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Sun_P avatar image
Sun_P asked Erick Ramirez commented

Is it necessary to run repairs before running nodetool garbagecollect?

If we are running repair on regular basis (one complete cycle within one gc_grace_seconds) then is it necessary to run repair before running major compaction or garbagecollector on the node?

1. Run repair and followed by compaction/garbagecolletor on all nodes.

2. compaction/garbagecollector on all nodes and run repair.

I feel first approach is more reliable as it will ensure data consistency before compaction/garbagecollector , is it right?

If yes then do we need to repair again after compaction/garbagecollector ?

tombstones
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Erick Ramirez avatar image
Erick Ramirez answered Erick Ramirez commented

I'm aware that you've been discussing this with Jeremiah "JD" Jordan on ASF Slack so my responses here will be identical to what JD has already told you. For what it's worth, there is no "garbagecollector" in Cassandra so I'm assuming you meant the nodetool garbagecollect command.

As JD explained to you, running repairs before you perform the operations is a safeguard to make sure that all replicas have received all the deletes. If a replica did not receive a delete for whatever reason and you force a major compaction, the risk is that it will resurrect zombie data because the tombstone for the delete doesn't exist.

If you are sure that the regular scheduled repair tasks have completed successfully then you don't need to run repairs beforehand. But only an operator can make that decision because it assumes that you've verified that the repairs have completed successfully.

On your second point, I'm not sure where you got that idea from because running repairs after makes no difference as I've explained above.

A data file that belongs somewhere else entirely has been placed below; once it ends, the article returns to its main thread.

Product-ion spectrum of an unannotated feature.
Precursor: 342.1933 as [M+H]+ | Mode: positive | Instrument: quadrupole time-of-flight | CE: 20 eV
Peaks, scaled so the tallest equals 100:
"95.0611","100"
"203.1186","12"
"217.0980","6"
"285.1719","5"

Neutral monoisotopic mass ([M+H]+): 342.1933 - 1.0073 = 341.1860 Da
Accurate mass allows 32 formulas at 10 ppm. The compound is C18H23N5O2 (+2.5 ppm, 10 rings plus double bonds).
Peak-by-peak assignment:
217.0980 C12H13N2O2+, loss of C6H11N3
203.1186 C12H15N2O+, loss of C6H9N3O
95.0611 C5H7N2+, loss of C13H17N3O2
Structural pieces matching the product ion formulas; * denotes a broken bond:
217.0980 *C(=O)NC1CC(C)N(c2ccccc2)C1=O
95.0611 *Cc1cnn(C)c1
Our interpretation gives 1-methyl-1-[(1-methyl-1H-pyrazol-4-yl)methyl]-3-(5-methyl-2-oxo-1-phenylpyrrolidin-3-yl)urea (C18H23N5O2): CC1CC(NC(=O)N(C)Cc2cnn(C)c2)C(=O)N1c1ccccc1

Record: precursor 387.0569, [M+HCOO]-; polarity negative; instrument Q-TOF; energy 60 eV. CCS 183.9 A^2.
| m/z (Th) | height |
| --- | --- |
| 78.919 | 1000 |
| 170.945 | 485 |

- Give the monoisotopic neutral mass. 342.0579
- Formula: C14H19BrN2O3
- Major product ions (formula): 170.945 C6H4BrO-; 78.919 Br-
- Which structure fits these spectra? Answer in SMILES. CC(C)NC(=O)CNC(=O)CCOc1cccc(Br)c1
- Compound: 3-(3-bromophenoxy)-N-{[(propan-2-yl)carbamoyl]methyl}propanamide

I realise you didn't ask this but you mentioned on ASF Slack about reducing gc_grace_seconds to a very low number. Just be aware that it's a dangerous thing to do. The lowest GC grace you can set should be determined by how long it will take you to replace a node in your cluster.

If a node goes down for whatever reason (hardware failure, overload/unresponsive, etc) and GC grace has elapsed, you can no longer restart Cassandra on that node because it won't have received deletes so when it joins the cluster after being down/unresponsive, deleted data will get resurrected. You should never set GC grace to a low number unless you have expertise and understand the implications.

You should also know that the garbagecollect command has limitations and won't always be able to remove tombstones. And if you haven't seen it already, I wrote this post on Why forcing a major compaction isn't ideal. It can create other problems for you so you really need to focus on fixing your data model since all of these are just band-aid workarounds to a bigger underlying problem in your cluster. Cheers!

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I was cleared with JD's point, but afterwards got little confused between nodetool garbagecollector and repair co-relation. But it makes clear now. Thanks Erick for making it so clear now.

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Not a problem. Cheers!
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